After a month of waking people up all night and stealing my peanut butter-and-jelly sandwiches at lunchtime, Maya was ready for the next big step: to be introduced to the other 26 orphaned babies.

Baboons are extremely family oriented, and have an innate tendency toward establishing close personal relationships. Those in the current troop have learned how to survive, gather food collectively and perhaps most importantly, maintain the peace.

These personal relationships were abundantly evident even among the babies, who were deeply reliant upon their friends for comfort. For example, when the one-year-old baby George (named after the Prince who shares his birthday) needed stitches in his foot, his best friend Loopa was taken to the clinic to keep him company. George, who had been extremely agitated when taken to the clinic, was so happy to see Loopa that he stopped whining and immediately relaxed. 

This interdependency extends beyond individual relationships too. Cold winter nights bring all monkeys in the troop together quite literally. Each baboon grabs on to the back of another, so that what was once 26 babies becomes, for about eight hours a night, one giant spoon. Because they are so family oriented, the monkeys are hesitant to take on strangers and Maya’s introduction took several days.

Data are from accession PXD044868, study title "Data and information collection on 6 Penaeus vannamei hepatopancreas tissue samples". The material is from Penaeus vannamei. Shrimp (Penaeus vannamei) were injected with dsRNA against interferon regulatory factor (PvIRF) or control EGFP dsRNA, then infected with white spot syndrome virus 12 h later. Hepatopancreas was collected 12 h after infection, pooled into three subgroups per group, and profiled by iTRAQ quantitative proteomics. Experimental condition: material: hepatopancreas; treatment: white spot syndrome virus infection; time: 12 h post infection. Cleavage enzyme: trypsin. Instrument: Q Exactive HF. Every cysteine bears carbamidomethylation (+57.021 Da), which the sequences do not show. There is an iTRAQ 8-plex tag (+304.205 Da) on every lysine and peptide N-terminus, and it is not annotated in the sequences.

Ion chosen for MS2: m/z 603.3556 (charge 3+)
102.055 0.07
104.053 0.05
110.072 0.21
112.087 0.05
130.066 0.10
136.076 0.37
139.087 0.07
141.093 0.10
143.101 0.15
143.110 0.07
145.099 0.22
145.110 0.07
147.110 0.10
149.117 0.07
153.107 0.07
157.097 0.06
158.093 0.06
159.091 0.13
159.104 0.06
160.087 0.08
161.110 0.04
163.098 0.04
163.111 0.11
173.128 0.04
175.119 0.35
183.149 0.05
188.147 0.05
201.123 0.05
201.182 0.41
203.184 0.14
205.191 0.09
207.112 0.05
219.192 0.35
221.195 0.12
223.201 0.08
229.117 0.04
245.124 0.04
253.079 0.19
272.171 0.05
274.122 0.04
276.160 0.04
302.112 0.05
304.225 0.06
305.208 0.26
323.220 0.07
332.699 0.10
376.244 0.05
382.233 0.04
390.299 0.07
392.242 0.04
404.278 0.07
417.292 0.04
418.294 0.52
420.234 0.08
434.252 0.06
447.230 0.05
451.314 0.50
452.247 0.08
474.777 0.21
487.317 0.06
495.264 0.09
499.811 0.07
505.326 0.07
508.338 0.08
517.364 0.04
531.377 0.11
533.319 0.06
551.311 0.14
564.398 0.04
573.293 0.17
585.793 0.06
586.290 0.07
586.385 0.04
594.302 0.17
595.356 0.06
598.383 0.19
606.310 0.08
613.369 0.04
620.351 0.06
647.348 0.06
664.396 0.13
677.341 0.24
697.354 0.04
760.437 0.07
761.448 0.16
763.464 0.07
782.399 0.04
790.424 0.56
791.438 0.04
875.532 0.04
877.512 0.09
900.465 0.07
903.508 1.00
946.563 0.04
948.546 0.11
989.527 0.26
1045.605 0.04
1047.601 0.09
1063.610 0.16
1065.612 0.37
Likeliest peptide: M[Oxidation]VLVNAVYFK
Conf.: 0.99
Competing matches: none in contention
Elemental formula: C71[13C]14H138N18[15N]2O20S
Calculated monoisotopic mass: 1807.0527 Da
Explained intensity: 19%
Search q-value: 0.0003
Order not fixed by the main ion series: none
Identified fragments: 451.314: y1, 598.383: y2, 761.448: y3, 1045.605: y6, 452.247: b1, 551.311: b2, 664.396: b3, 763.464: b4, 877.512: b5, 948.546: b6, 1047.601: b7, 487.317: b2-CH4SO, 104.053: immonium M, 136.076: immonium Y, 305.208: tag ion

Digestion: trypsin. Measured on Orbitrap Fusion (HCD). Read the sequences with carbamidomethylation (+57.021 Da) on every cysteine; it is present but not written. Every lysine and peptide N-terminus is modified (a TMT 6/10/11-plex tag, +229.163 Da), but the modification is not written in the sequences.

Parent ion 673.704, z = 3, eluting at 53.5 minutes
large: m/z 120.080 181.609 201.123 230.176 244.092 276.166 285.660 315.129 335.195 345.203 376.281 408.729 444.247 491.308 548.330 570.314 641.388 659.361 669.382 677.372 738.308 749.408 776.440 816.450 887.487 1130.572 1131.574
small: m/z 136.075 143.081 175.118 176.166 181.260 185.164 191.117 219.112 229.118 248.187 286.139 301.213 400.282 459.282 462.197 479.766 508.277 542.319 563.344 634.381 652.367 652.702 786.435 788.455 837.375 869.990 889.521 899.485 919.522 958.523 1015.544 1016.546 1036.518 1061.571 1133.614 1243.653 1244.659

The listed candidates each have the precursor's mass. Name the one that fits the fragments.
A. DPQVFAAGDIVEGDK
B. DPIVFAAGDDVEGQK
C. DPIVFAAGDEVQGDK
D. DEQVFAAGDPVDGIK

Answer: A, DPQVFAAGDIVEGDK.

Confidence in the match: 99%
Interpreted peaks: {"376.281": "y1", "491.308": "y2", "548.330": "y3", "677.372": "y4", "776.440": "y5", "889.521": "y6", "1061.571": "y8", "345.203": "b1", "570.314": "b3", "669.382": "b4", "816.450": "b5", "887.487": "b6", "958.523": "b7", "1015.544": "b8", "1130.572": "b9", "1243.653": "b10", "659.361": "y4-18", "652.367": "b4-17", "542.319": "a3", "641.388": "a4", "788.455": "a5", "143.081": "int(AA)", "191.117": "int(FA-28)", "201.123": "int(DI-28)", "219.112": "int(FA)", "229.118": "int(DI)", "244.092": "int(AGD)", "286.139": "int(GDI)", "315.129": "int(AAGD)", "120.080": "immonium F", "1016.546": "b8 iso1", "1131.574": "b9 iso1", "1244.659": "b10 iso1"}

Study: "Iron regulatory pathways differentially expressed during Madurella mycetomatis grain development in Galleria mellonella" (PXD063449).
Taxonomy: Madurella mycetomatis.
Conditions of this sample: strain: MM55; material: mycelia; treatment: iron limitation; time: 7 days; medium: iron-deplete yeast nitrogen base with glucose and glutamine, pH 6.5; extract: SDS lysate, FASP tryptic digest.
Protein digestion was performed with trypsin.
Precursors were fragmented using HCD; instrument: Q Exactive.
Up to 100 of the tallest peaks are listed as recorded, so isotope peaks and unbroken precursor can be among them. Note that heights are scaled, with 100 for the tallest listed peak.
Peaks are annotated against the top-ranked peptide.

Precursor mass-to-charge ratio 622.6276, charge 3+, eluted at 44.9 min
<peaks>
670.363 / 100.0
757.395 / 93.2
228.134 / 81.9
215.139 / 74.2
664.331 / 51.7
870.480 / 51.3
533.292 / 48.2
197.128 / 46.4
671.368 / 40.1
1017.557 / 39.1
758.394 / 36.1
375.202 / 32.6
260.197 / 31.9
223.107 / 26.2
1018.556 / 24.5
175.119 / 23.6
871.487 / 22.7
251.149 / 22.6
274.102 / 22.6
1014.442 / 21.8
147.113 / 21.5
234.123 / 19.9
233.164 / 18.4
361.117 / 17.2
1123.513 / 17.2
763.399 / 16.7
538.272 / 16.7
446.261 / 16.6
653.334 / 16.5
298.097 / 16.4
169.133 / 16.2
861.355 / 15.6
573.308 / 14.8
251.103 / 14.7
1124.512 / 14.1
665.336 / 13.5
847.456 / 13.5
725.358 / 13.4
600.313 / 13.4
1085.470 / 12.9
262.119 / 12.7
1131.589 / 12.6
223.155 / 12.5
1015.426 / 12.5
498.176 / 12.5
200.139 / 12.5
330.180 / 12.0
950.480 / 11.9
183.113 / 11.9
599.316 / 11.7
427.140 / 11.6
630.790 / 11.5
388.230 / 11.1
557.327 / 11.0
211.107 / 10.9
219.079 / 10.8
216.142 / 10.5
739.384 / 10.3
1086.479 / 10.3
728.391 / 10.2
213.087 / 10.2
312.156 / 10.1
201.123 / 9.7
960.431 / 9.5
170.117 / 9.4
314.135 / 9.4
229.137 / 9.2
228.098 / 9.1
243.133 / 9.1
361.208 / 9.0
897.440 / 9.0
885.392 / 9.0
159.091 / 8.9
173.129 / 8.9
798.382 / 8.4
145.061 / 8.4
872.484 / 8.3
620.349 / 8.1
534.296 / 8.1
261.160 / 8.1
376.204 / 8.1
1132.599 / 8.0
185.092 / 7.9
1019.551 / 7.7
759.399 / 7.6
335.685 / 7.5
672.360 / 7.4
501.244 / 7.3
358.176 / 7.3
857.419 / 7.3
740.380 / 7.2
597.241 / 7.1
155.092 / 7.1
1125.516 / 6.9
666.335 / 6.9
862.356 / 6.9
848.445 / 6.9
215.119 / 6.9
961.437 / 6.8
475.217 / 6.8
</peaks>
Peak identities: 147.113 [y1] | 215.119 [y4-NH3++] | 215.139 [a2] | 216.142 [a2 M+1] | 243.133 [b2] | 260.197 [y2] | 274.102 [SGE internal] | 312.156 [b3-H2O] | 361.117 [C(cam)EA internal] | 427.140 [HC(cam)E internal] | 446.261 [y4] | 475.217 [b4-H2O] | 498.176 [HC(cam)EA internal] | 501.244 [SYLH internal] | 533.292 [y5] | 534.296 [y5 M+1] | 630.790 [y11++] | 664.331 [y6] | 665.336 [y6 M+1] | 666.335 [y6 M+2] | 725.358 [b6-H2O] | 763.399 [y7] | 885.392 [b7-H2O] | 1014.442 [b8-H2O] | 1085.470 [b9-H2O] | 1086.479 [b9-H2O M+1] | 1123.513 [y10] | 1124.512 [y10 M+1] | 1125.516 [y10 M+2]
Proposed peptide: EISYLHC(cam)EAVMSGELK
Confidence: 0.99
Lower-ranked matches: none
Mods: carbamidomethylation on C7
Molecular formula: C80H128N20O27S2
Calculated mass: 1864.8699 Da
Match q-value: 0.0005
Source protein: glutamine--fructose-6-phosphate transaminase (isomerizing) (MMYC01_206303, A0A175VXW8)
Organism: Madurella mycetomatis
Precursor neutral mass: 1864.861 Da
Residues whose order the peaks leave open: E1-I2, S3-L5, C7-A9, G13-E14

Maya will spend her “childhood” with these 26 other baboons, who will one day be part of her troop in the wild. While the other babies did not seem keen on sharing their home with a new baboon, within three days she was one of them. Although they were only about one-year-olds themselves, Jeroux and Mordechai, the two largest male babies, insisted on carrying Maya everywhere for her protection.

Upon any sign of danger, which was indicated by an alarm call, the babies formed a “mob” all around Maya. When Cayman, who is somewhat smaller than Maya, arrived later in the summer, Maya was among the many who helped to protect him when the alarm went off. 

When Maya is old enough, she will be moved to the “middle” enclosure, a larger cage for “teenage” baboons of about 1-2 years old. There, her interaction with humans will be decreased and she will be exposed to an environment that more closely resembles the wild. 

Finally, at about two years old, she will begin the process of being introduced to the “main camp,” which currently consists of about 80 adult baboons—the troop with whom she will spend the rest of her life in the wild.